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Just a swingin’

September 14, 2018
By Mike Ashby

Most parents of the 50s and early 60s were not about to spend money buying outside toys for their kids. We were expected to fend for ourselves in that department. No big store-bought swings or motor driven carts of any kind. Most of us did have some sort of bike. The more resourceful among us would cobble a bike together out of pieces we found at the dump.

A couple kids always seemed to have new Schwinn bikes to peddle around on, but they were the exception.

I rode around on a rusty old bike that only had one pedal. Going downhill was fine, but man, trying to pedal up hill was a booger.

The house next to my parents was a rental. There seem to be a steady stream of new folks in that place.

One summer a family with four or five boys moved into that home. They were some of the most resourceful bunch of guys I had ever seen.

Much to my pleasure, they turned their garage into a "boys only" club house.

Spray painting warnings that girls were not welcome in the club house and decorating the place with questionable pictures only added to the allure. It was in this charming environment I got to try my first smoke. Granted, the "smoke" was just a piece of quack grass, but a feller had to start somewhere.

It wasn’t a week before this group of youngsters had concocted a rudimentary go-cart out of some scrap lumber, four different sized wheels and an old gas fired washing machine motor. This was going to be the best summer ever. Not only had they made a boys only club house, now they had invented a go-cart.

The cart's top speed was somewhere around a slow walk, but you did not have to pedal the thing.

The boys had found the motor in a box somewhere, which is probably where it should have stayed. A huge cloud of blue smoke followed after whomever was steering the thing, plus it had no muffler. Those attributes only made it that much cooler to us.

My dad said it looked like we were trying to be the local mosquito’s abatement team.

In early June of that year, the teenager of this group climbed up a tall red fir just under the crest of the steep bank behind our homes. He had with him a heavy length of rope. As he made his way to the top of that tree, he hacked off all the limbs. I was sort of curious as to how he was going to get down again, since now the tree was just a tall trunk and no limbs.

I was just about to see how resourceful these kids were.

The boy attached the rope to the top of the tree, and then slid back down on the rope. Now I was really impressed with this family.

We had the only official "devil swing" in the hood. The rest of us spent the better part of a week clearing underbrush and a few trees that were in the way of our swing. Holding the end of the rope, running as hard as you could, the swing would take you in a circuit of that tree. The biggest threat was if you foolishly let go of the rope before you made the circuit. It was a good 40- or 50-foot drop to the brush below, so you were bound to get some splinters in your anatomy if you let go too soon.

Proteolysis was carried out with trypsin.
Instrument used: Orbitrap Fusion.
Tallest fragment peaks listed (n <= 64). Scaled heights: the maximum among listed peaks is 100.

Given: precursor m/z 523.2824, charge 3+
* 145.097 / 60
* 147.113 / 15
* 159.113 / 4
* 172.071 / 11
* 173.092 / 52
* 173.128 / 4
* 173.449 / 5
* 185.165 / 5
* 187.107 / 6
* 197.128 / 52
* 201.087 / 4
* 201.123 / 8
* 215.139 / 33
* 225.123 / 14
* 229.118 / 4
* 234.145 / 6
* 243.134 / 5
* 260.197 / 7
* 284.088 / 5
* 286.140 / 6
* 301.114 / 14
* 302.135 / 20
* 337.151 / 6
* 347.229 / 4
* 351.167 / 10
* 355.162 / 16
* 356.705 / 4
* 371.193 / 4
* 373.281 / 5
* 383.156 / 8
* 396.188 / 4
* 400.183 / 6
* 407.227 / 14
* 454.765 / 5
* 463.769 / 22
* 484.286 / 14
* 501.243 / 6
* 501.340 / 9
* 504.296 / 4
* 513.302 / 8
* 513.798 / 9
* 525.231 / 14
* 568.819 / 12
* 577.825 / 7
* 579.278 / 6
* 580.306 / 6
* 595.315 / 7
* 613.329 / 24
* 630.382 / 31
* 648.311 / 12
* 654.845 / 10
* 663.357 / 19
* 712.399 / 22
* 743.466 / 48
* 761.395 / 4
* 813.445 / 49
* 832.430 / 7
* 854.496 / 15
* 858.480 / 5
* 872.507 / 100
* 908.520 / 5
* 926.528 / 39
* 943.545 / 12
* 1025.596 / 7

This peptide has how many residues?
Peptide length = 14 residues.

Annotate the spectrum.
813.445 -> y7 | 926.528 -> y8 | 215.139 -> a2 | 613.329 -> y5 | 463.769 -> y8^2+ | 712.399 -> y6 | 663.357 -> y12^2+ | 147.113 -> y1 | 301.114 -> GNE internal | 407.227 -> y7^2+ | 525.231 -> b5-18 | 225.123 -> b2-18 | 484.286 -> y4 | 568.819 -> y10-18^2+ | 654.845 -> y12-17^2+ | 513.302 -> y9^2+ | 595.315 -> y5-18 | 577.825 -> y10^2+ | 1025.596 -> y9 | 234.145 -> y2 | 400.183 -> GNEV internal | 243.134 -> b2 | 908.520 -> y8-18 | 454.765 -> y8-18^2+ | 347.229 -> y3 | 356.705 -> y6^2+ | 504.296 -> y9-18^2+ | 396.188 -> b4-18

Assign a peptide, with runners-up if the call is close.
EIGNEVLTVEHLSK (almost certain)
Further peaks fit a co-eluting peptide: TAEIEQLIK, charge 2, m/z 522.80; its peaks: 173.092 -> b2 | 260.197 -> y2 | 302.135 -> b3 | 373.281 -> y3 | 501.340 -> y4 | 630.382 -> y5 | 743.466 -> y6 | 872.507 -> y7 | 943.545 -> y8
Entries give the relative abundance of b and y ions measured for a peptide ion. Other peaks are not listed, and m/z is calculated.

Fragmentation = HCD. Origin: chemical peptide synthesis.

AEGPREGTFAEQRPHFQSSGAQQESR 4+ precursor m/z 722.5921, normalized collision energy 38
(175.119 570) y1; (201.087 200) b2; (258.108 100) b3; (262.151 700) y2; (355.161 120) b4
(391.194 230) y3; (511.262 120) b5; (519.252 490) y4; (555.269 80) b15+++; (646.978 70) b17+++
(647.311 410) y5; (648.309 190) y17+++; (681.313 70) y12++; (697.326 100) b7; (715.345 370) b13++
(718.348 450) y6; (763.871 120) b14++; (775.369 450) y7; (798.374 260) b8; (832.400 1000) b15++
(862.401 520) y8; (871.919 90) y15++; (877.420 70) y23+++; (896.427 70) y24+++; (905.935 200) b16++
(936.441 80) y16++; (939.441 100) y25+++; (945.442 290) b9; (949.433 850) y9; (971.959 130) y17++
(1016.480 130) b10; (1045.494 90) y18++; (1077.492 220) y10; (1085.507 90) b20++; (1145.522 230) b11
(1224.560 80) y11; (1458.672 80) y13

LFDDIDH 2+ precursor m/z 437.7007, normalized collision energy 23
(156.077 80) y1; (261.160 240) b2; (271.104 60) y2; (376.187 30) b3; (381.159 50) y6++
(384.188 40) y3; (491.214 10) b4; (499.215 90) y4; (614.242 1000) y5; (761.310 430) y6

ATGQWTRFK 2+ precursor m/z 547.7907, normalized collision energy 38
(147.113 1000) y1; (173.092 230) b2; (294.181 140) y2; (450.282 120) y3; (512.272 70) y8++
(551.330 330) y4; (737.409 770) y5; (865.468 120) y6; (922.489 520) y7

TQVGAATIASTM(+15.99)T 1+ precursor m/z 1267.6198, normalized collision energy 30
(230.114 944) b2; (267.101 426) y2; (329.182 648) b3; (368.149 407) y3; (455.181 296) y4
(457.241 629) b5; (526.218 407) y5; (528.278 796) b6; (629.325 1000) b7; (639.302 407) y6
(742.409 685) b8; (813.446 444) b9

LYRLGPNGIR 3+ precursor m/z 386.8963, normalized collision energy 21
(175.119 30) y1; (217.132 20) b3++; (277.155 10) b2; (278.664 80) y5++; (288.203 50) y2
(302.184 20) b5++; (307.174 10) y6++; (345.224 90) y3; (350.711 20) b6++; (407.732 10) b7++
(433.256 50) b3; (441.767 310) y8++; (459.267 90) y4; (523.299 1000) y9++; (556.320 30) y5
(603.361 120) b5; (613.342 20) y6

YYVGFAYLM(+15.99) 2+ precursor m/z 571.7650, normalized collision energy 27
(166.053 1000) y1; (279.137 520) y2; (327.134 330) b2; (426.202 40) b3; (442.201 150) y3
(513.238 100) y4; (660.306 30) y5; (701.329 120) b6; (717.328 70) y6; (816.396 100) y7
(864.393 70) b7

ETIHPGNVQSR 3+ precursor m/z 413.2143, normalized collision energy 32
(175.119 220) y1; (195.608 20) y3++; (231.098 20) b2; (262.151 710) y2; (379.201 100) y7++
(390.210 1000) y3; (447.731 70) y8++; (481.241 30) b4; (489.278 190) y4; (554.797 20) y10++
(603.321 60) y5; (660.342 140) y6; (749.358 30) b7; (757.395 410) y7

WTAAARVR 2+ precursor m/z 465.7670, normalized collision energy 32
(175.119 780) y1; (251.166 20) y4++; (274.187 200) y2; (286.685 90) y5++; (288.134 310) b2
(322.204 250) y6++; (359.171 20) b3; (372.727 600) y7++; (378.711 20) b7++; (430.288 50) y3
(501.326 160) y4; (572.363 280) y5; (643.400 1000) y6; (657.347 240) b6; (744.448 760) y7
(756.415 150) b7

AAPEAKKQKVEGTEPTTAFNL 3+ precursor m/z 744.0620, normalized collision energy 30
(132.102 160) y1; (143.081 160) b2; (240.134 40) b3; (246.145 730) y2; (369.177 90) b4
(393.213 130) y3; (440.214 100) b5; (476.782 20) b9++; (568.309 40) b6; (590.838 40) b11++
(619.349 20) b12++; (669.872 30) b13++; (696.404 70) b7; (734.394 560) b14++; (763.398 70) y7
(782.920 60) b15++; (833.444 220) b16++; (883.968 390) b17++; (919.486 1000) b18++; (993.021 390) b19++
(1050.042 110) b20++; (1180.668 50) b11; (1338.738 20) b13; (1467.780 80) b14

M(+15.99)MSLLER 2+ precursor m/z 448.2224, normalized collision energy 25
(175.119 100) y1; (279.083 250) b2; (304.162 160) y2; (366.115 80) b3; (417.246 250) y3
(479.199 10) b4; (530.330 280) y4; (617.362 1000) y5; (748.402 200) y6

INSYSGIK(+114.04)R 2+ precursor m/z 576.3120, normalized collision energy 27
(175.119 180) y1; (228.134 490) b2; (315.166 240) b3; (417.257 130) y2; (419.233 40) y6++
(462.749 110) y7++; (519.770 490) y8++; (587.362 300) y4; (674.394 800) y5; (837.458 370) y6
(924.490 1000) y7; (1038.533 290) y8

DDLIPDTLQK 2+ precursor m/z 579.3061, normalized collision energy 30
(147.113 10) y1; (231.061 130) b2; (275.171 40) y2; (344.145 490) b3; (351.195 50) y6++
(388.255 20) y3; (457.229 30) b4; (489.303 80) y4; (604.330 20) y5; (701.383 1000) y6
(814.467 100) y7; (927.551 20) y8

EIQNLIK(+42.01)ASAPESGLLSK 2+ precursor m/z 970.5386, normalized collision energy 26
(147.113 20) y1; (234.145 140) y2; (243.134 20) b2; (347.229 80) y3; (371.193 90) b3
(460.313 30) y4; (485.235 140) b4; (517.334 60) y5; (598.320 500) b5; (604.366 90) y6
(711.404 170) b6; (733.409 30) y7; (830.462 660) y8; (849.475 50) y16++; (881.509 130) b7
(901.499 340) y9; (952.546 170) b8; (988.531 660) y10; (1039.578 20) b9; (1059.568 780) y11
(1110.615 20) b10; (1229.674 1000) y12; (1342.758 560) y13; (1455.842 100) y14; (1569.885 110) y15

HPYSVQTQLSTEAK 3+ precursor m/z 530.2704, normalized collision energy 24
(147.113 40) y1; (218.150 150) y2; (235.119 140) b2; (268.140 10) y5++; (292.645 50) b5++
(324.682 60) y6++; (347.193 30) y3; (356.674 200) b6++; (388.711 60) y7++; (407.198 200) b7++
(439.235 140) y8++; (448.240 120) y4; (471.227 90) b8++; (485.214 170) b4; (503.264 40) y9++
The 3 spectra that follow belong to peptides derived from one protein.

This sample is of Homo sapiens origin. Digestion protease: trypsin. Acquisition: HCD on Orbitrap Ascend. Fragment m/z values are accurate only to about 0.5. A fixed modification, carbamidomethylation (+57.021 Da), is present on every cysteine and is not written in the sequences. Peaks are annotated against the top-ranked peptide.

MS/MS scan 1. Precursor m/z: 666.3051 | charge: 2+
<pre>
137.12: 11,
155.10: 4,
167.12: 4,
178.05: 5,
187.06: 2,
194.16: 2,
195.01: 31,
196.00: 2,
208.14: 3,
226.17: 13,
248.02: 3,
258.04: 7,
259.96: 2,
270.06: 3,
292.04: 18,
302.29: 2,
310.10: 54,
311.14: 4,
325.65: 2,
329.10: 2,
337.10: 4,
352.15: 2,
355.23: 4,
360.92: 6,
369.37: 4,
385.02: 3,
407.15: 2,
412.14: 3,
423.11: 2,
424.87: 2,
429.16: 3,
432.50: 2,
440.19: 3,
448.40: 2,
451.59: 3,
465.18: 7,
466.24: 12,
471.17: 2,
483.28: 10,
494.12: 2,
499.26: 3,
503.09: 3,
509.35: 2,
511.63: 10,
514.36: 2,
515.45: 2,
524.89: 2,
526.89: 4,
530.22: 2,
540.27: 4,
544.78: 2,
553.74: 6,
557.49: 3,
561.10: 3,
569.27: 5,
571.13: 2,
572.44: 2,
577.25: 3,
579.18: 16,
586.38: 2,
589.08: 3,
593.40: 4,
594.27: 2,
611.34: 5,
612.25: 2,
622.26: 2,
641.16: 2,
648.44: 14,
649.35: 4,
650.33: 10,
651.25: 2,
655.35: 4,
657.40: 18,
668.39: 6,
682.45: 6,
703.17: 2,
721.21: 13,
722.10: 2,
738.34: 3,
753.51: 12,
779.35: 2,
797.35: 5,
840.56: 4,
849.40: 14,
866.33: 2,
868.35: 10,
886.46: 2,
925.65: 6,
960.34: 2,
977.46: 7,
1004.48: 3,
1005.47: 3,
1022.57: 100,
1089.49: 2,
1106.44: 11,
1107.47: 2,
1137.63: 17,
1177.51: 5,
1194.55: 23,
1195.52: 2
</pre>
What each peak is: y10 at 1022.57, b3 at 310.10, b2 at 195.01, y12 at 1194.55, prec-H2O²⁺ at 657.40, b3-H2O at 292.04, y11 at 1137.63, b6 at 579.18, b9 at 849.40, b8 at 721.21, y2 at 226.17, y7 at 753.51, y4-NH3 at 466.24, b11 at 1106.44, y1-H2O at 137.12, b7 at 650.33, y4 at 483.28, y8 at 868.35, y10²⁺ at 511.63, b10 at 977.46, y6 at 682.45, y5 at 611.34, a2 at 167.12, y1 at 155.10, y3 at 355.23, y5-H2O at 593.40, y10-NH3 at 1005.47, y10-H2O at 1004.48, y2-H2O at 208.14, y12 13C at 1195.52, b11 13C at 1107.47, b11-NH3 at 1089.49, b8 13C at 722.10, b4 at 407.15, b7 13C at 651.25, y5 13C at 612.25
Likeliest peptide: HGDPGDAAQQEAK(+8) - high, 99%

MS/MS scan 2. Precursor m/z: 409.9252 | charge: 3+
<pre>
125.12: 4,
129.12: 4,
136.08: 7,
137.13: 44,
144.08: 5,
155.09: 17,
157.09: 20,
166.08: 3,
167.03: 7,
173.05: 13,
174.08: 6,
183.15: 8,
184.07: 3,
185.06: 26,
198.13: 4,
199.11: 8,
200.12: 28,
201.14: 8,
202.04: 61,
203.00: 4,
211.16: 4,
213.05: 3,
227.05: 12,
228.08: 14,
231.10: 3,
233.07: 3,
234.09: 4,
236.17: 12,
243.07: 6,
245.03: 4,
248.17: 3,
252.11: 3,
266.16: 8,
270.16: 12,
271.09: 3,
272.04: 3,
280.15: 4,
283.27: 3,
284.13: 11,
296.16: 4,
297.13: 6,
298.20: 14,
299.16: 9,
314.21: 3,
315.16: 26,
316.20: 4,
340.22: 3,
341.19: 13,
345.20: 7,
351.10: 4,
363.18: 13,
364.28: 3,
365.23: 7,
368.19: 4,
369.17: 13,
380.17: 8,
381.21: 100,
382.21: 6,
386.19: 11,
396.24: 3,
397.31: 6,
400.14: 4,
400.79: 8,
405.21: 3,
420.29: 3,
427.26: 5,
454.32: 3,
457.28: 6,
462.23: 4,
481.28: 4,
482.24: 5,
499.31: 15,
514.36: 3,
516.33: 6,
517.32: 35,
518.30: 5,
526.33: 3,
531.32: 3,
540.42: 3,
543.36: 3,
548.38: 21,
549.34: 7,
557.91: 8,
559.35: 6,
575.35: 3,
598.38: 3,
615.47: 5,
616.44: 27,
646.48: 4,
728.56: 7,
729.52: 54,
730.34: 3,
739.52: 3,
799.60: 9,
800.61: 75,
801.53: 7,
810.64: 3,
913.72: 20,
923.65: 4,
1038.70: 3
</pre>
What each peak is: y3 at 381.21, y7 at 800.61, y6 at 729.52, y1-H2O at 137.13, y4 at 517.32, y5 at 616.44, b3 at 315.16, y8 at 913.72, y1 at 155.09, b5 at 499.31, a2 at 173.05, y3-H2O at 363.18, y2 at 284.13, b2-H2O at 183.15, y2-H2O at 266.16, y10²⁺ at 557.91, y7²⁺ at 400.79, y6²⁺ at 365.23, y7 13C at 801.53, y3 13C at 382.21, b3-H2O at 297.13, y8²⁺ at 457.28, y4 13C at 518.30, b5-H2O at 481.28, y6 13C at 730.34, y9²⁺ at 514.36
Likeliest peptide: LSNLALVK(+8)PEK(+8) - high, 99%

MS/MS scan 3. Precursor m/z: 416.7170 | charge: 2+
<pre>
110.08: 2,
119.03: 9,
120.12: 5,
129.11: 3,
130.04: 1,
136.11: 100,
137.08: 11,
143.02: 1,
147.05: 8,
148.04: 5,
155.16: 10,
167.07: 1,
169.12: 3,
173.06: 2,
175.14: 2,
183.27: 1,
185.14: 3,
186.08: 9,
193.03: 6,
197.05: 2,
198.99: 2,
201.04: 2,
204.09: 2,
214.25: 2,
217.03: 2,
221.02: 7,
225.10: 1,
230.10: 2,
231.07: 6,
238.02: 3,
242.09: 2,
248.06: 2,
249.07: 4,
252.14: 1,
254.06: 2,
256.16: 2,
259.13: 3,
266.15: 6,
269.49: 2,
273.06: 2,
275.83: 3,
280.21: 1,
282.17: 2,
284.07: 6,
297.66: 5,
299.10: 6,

That threat was to come back and trouble me a few years later.

The devil swing continued to be a major attraction in the 'hood for years. The rope was periodically changed and more trees were cut out of the way of the person swinging around. By now the drop had really increased because the radius of swing had grown.

The swing was not viewed with great favor by my parents. It was suggested that I could get ill-treated by the rocks and brush if I fell off the thing. Naturally I stayed off the swing when they were home, but the temptation to show off was just too much for a feller.

My great love of the day was a young lady named Sandy. She and I would spend hours riding around the 'hood on our bikes. Granted, I had trouble keeping up with her because of my one pedal bike, but we had fun.

Going by the devil swing one day, I asked her if she had ever been on it. Since my parents were gone for the day, I figured a couple swings on the rope were in order.

Sandy was given an elementary lesson in aeronautics and encouraged to “run really fast” and then launch. What I had sort of forgotten was to tell her not to let go of the rope until she got back to the road.

She was really doing quite well in her first circuit of the tree, but neglected to let go of the rope when she reached the road again. Nope, she was now going back the other way but lacking momentum to clear the tree.

In retrospect, I should not have yelled at her to let go of the rope, but she should not have listened to me.

With a horrid squeal, she fell down into the underbrush and rocks. Since I could see her wiggling and squirming down there, I knew she was alive. When she finally crawled back up to me, I could see she had a nasty cut on one leg.

It was evident that first aid had to be rendered.

Making our way over to my house, I quickly got her bandaged up and we headed to her house. To her everlasting credit, Sandy told her parents she had wrecked on her bike, so my life was spared once more.

This young lady went on to take part in the Miss Idaho contest in 1967, winning the coveted “Miss Congeniality” award. I heard that she had shared her introduction to aeronautics, and a touch of gravity as well, on her boyfriend’s back yard devil swing.

That made me think the old clubhouse needed to change its rules.

Those Were the Days indeed, when an event that happened in your youth will give you the good fortunate of a lifelong friend.

© Mike Ashby and Kootenai Valley Times
P.O. Box 1625
Bonners Ferry, ID 83806
Email Mike Ashby at